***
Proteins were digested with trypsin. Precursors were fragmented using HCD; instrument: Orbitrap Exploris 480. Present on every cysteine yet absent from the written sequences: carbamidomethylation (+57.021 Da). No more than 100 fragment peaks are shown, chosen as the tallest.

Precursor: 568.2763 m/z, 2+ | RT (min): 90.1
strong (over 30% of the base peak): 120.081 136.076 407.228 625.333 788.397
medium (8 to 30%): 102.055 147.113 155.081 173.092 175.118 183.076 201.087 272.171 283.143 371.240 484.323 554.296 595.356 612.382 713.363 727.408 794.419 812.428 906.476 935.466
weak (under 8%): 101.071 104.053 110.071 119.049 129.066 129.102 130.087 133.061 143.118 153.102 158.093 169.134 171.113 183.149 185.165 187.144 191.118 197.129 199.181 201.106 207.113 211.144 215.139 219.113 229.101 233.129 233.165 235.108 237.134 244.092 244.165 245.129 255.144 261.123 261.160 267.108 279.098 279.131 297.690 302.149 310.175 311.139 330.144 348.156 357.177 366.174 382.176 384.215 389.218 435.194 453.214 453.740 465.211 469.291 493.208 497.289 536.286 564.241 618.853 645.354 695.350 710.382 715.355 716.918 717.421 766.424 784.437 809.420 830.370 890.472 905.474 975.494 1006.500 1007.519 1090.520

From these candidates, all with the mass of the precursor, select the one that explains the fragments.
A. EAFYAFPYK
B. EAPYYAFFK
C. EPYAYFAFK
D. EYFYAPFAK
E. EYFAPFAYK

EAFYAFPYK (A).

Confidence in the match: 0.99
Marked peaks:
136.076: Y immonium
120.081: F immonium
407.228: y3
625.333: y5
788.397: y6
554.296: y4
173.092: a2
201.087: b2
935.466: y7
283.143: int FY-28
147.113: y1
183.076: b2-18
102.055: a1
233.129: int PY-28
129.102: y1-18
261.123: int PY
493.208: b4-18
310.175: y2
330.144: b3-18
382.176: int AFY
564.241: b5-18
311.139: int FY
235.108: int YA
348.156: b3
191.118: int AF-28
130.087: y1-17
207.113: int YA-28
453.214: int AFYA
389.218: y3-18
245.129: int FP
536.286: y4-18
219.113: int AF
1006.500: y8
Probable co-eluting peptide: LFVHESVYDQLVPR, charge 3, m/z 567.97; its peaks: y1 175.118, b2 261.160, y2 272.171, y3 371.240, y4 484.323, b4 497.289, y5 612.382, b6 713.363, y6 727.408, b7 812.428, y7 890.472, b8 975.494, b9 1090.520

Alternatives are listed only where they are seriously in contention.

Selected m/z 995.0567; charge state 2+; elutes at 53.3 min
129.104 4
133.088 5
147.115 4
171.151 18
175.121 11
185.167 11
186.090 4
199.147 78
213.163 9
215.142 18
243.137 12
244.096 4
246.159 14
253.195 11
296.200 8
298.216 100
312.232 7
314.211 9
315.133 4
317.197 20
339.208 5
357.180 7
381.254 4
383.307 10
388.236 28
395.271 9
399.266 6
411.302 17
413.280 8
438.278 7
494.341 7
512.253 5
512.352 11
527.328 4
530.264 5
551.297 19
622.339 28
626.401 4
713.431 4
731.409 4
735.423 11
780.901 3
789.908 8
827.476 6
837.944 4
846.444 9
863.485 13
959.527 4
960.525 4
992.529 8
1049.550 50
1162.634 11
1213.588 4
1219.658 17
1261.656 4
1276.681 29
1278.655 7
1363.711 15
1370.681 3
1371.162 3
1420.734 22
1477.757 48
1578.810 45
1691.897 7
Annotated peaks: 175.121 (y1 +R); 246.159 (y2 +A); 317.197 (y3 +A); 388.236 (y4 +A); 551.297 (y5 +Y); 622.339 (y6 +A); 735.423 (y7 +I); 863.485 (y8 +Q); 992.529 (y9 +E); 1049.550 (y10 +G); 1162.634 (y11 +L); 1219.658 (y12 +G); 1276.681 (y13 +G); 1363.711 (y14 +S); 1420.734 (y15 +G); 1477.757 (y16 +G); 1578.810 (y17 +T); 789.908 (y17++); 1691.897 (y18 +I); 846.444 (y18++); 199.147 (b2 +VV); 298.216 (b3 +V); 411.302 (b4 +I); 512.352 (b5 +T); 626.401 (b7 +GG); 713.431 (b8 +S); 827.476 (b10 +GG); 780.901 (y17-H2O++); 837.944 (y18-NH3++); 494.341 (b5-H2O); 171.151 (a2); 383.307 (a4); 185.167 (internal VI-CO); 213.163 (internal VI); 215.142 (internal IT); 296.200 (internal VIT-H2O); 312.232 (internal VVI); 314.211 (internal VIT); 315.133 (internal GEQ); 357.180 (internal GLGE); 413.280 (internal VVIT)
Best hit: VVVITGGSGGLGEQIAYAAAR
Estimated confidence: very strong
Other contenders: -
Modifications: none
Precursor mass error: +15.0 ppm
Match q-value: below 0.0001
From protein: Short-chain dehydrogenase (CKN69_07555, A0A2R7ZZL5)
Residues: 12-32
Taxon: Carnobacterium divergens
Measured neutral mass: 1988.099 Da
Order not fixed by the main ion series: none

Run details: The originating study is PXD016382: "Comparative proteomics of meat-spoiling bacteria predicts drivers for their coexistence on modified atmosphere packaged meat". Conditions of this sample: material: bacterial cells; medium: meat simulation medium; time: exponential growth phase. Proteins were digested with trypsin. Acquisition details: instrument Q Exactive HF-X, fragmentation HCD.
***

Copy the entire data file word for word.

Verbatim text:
Proteins were digested with trypsin. Precursors were fragmented using HCD; instrument: Orbitrap Exploris 480. Present on every cysteine yet absent from the written sequences: carbamidomethylation (+57.021 Da). No more than 100 fragment peaks are shown, chosen as the tallest.

Precursor: 568.2763 m/z, 2+ | RT (min): 90.1
strong (over 30% of the base peak): 120.081 136.076 407.228 625.333 788.397
medium (8 to 30%): 102.055 147.113 155.081 173.092 175.118 183.076 201.087 272.171 283.143 371.240 484.323 554.296 595.356 612.382 713.363 727.408 794.419 812.428 906.476 935.466
weak (under 8%): 101.071 104.053 110.071 119.049 129.066 129.102 130.087 133.061 143.118 153.102 158.093 169.134 171.113 183.149 185.165 187.144 191.118 197.129 199.181 201.106 207.113 211.144 215.139 219.113 229.101 233.129 233.165 235.108 237.134 244.092 244.165 245.129 255.144 261.123 261.160 267.108 279.098 279.131 297.690 302.149 310.175 311.139 330.144 348.156 357.177 366.174 382.176 384.215 389.218 435.194 453.214 453.740 465.211 469.291 493.208 497.289 536.286 564.241 618.853 645.354 695.350 710.382 715.355 716.918 717.421 766.424 784.437 809.420 830.370 890.472 905.474 975.494 1006.500 1007.519 1090.520

From these candidates, all with the mass of the precursor, select the one that explains the fragments.
A. EAFYAFPYK
B. EAPYYAFFK
C. EPYAYFAFK
D. EYFYAPFAK
E. EYFAPFAYK

EAFYAFPYK (A).

Confidence in the match: 0.99
Marked peaks:
136.076: Y immonium
120.081: F immonium
407.228: y3
625.333: y5
788.397: y6
554.296: y4
173.092: a2
201.087: b2
935.466: y7
283.143: int FY-28
147.113: y1
183.076: b2-18
102.055: a1
233.129: int PY-28
129.102: y1-18
261.123: int PY
493.208: b4-18
310.175: y2
330.144: b3-18
382.176: int AFY
564.241: b5-18
311.139: int FY
235.108: int YA
348.156: b3
191.118: int AF-28
130.087: y1-17
207.113: int YA-28
453.214: int AFYA
389.218: y3-18
245.129: int FP
536.286: y4-18
219.113: int AF
1006.500: y8
Probable co-eluting peptide: LFVHESVYDQLVPR, charge 3, m/z 567.97; its peaks: y1 175.118, b2 261.160, y2 272.171, y3 371.240, y4 484.323, b4 497.289, y5 612.382, b6 713.363, y6 727.408, b7 812.428, y7 890.472, b8 975.494, b9 1090.520

Alternatives are listed only where they are seriously in contention.

Selected m/z 995.0567; charge state 2+; elutes at 53.3 min
129.104 4
133.088 5
147.115 4
171.151 18
175.121 11
185.167 11
186.090 4
199.147 78
213.163 9
215.142 18
243.137 12
244.096 4
246.159 14
253.195 11
296.200 8
298.216 100
312.232 7
314.211 9
315.133 4
317.197 20
339.208 5
357.180 7
381.254 4
383.307 10
388.236 28
395.271 9
399.266 6
411.302 17
413.280 8
438.278 7
494.341 7
512.253 5
512.352 11
527.328 4
530.264 5
551.297 19
622.339 28
626.401 4
713.431 4
731.409 4
735.423 11
780.901 3
789.908 8
827.476 6
837.944 4
846.444 9
863.485 13
959.527 4
960.525 4
992.529 8
1049.550 50
1162.634 11
1213.588 4
1219.658 17
1261.656 4
1276.681 29
1278.655 7
1363.711 15
1370.681 3
1371.162 3
1420.734 22
1477.757 48
1578.810 45
1691.897 7
Annotated peaks: 175.121 (y1 +R); 246.159 (y2 +A); 317.197 (y3 +A); 388.236 (y4 +A); 551.297 (y5 +Y); 622.339 (y6 +A); 735.423 (y7 +I); 863.485 (y8 +Q); 992.529 (y9 +E); 1049.550 (y10 +G); 1162.634 (y11 +L); 1219.658 (y12 +G); 1276.681 (y13 +G); 1363.711 (y14 +S); 1420.734 (y15 +G); 1477.757 (y16 +G); 1578.810 (y17 +T); 789.908 (y17++); 1691.897 (y18 +I); 846.444 (y18++); 199.147 (b2 +VV); 298.216 (b3 +V); 411.302 (b4 +I); 512.352 (b5 +T); 626.401 (b7 +GG); 713.431 (b8 +S); 827.476 (b10 +GG); 780.901 (y17-H2O++); 837.944 (y18-NH3++); 494.341 (b5-H2O); 171.151 (a2); 383.307 (a4); 185.167 (internal VI-CO); 213.163 (internal VI); 215.142 (internal IT); 296.200 (internal VIT-H2O); 312.232 (internal VVI); 314.211 (internal VIT); 315.133 (internal GEQ); 357.180 (internal GLGE); 413.280 (internal VVIT)
Best hit: VVVITGGSGGLGEQIAYAAAR
Estimated confidence: very strong
Other contenders: -
Modifications: none
Precursor mass error: +15.0 ppm
Match q-value: below 0.0001
From protein: Short-chain dehydrogenase (CKN69_07555, A0A2R7ZZL5)
Residues: 12-32
Taxon: Carnobacterium divergens
Measured neutral mass: 1988.099 Da
Order not fixed by the main ion series: none

Run details: The originating study is PXD016382: "Comparative proteomics of meat-spoiling bacteria predicts drivers for their coexistence on modified atmosphere packaged meat". Conditions of this sample: material: bacterial cells; medium: meat simulation medium; time: exponential growth phase. Proteins were digested with trypsin. Acquisition details: instrument Q Exactive HF-X, fragmentation HCD.